Relegating the noble goals of knowledge and truth to a secondary status after the pursuit of money and consumption has led to the university’s corruption. Universities protest that they do believe in higher values. But who is naive enough to believe that a school cares more for these than for the football team, when the football coach is the highest-paid employee of the university (as is the case at Stanford, University of California at Los Angeles and the University of Texas at Austin, three of the universities involved in the admissions scandal)? Likewise, who believes that the billionaire donor who gives hundreds of millions to name a building or a school for himself really cares more for the educational mission than for his vanity?
This is why corruption in America’s university system cannot be addressed purely by reform (although that would be a start). The system is shaped by outside influences like celebrity, power, money and spectacular entertainment. So what can administrators, and all those whose lives intersect with higher education, do to meaningfully change their schools in the new Gilded Age? Here are a few paths:
First, acknowledge that the problem of corruption even exists. Adding more layers of bureaucracy with ethics and compliance officers is merely playing whack-a-mole. The patient will not be cured until the patient admits to the illness that can be treated. This extends from university presidents to boards of trustees to each and every one of us who benefits in some way from the corruption, including administrators, full-time faculty, alumni and students.
Second, increase transparency and expand democratic governance, because corruption grows in darkness and secrecy. This would mean reforming boards of trustees so that they are not composed purely of the corporate class of billionaires and millionaires. Including faculty, students, staff and community members as trustees would help to ensure that fiduciary and administrative responsibilities are more democratic. As for university management, faculty, staff and students are often sidelined in favor of a professional, nonacademic class of bureaucrats. But the excluded people are the heart of the university, and they need to serve on committees, have oversight responsibilities and help determine university policy and direction through empowered academic senates (at my alma mater, the University of California at Berkeley, undergraduates can serve on university administrative committees, and the UC system has a student regent on its Board of Regents). When faculty, staff and students aren’t allowed to serve, they feel powerless and have no incentive to do things like report on corruption and abuse.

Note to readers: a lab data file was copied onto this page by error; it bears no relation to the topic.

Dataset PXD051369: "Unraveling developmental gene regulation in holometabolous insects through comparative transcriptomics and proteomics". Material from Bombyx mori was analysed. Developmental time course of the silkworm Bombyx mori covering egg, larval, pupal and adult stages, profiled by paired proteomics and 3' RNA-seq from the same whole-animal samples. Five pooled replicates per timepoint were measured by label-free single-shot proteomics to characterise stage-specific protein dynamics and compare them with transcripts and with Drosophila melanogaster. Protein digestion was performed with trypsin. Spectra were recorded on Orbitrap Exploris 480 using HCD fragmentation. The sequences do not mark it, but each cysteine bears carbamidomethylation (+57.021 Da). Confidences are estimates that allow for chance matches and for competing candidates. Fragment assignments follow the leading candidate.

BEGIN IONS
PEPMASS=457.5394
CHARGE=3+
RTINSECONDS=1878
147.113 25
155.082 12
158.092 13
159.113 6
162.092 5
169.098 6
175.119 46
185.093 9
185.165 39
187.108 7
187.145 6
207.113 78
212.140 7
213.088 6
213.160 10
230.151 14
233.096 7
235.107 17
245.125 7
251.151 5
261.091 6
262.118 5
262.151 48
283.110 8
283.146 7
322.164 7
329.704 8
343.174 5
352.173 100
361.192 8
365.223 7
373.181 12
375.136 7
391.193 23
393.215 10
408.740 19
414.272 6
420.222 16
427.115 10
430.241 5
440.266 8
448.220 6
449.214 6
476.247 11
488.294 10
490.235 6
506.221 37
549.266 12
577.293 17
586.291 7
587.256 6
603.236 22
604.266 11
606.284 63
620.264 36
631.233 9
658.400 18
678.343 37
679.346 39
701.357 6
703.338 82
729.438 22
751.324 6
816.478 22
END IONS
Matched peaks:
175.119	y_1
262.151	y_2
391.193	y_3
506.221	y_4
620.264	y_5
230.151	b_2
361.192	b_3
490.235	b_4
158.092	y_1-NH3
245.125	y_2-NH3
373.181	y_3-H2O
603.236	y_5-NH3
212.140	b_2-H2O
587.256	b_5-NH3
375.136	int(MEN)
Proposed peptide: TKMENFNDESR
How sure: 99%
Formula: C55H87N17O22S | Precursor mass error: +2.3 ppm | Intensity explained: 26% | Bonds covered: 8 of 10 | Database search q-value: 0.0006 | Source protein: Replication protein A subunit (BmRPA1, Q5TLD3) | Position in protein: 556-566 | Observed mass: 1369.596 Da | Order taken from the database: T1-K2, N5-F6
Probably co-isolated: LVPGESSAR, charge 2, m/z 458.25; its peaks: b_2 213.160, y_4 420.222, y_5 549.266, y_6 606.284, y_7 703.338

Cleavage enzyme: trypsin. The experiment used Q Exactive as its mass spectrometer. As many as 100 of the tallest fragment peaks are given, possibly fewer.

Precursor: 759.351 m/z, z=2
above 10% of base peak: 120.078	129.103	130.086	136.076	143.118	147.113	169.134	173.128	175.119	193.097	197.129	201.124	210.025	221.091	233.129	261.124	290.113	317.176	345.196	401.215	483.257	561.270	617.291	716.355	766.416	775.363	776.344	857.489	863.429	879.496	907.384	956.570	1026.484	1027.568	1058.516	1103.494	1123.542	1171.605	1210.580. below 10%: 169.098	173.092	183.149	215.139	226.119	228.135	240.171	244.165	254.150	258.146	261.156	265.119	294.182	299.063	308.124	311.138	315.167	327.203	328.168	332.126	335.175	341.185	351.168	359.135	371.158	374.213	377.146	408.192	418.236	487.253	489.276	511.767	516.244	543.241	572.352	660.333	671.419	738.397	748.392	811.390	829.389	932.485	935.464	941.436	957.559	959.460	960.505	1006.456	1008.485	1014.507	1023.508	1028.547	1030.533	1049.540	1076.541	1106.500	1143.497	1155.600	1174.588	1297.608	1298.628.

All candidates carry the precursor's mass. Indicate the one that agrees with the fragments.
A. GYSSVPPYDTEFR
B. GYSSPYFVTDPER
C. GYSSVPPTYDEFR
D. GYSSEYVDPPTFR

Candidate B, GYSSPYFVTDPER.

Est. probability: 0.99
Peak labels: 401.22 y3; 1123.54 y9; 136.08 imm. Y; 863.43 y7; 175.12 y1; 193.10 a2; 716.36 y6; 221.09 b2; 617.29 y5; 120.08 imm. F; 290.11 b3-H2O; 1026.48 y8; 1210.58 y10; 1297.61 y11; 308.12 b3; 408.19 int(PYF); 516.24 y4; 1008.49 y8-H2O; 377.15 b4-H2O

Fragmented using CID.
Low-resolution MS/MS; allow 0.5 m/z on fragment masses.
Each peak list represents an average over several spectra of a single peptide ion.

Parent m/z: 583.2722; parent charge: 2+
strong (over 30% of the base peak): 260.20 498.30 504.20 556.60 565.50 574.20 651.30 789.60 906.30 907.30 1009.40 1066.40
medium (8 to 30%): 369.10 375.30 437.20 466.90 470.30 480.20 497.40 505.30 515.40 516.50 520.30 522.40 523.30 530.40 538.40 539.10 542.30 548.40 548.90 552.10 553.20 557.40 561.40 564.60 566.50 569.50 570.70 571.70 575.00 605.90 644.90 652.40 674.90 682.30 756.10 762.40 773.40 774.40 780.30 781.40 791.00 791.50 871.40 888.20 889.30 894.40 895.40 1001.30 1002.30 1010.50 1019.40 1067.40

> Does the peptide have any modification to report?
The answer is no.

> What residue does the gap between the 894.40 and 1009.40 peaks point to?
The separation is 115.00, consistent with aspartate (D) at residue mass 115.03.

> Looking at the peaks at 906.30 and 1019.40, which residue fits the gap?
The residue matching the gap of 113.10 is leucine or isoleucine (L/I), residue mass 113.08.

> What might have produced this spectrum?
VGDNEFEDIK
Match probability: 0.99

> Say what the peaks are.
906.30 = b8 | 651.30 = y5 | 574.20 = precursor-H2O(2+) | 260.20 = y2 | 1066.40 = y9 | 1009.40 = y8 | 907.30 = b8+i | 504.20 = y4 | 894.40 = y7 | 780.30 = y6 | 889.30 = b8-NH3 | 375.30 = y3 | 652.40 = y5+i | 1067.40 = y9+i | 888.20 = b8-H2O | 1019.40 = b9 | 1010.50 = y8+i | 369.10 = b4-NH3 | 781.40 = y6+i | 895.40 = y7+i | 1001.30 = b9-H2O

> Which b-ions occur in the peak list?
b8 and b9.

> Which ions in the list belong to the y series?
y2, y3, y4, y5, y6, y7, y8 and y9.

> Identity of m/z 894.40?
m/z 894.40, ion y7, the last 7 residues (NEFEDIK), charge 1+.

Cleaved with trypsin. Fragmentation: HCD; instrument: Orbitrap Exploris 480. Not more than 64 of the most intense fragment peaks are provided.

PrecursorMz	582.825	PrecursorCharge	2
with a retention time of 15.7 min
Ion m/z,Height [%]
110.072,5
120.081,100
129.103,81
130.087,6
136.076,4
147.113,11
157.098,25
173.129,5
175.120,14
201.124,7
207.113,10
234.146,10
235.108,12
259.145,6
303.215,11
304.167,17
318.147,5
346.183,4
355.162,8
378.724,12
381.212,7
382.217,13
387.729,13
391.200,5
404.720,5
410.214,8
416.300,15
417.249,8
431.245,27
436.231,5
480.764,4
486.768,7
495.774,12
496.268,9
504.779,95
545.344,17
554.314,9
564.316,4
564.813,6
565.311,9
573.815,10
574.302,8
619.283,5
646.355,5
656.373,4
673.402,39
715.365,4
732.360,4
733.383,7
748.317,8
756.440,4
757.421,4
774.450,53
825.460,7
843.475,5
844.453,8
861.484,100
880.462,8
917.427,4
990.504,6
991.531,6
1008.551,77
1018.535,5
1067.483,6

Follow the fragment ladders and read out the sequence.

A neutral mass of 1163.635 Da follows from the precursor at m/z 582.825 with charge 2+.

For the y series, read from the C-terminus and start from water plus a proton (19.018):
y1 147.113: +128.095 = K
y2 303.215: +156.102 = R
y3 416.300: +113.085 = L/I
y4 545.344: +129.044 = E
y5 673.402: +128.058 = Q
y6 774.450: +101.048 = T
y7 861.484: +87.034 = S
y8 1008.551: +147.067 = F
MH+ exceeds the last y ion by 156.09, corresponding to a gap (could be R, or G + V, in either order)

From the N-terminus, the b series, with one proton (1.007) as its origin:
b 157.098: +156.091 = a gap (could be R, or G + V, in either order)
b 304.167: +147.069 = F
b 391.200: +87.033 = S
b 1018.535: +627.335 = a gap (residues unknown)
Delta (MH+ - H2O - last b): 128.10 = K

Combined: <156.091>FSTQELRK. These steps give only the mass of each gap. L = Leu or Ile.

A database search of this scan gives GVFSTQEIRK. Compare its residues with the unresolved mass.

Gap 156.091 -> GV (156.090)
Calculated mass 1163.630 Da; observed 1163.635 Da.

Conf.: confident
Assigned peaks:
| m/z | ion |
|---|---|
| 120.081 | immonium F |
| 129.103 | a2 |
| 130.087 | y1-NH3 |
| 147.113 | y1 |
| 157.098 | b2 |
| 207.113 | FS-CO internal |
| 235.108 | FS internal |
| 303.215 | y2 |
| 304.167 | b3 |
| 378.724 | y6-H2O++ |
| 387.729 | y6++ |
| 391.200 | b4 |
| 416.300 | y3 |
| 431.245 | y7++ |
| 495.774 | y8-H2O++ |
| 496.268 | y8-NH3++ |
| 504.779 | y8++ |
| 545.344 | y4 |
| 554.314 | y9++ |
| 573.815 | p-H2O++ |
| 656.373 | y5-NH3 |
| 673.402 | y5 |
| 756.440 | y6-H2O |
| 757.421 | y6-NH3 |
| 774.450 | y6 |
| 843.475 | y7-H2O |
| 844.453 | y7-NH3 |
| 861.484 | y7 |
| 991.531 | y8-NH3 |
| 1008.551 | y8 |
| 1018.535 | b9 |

Third, university presidents must take the lead in negotiating an arms treaty. Universities are held hostage by magazine and other rankings, which drives them to practices like artificially inflating the competitiveness of their admissions systems. Universities should uniformly refuse to participate. By giving the ranking systems information, universities aid in their own commodification.
Fourth, star donors should stop paying for gigantic edifices. Instead, they should donate their money to scholarships for students in need. This will have much more human impact, whereas everyone knows the edifices are, at their foundation, about ego and reputation.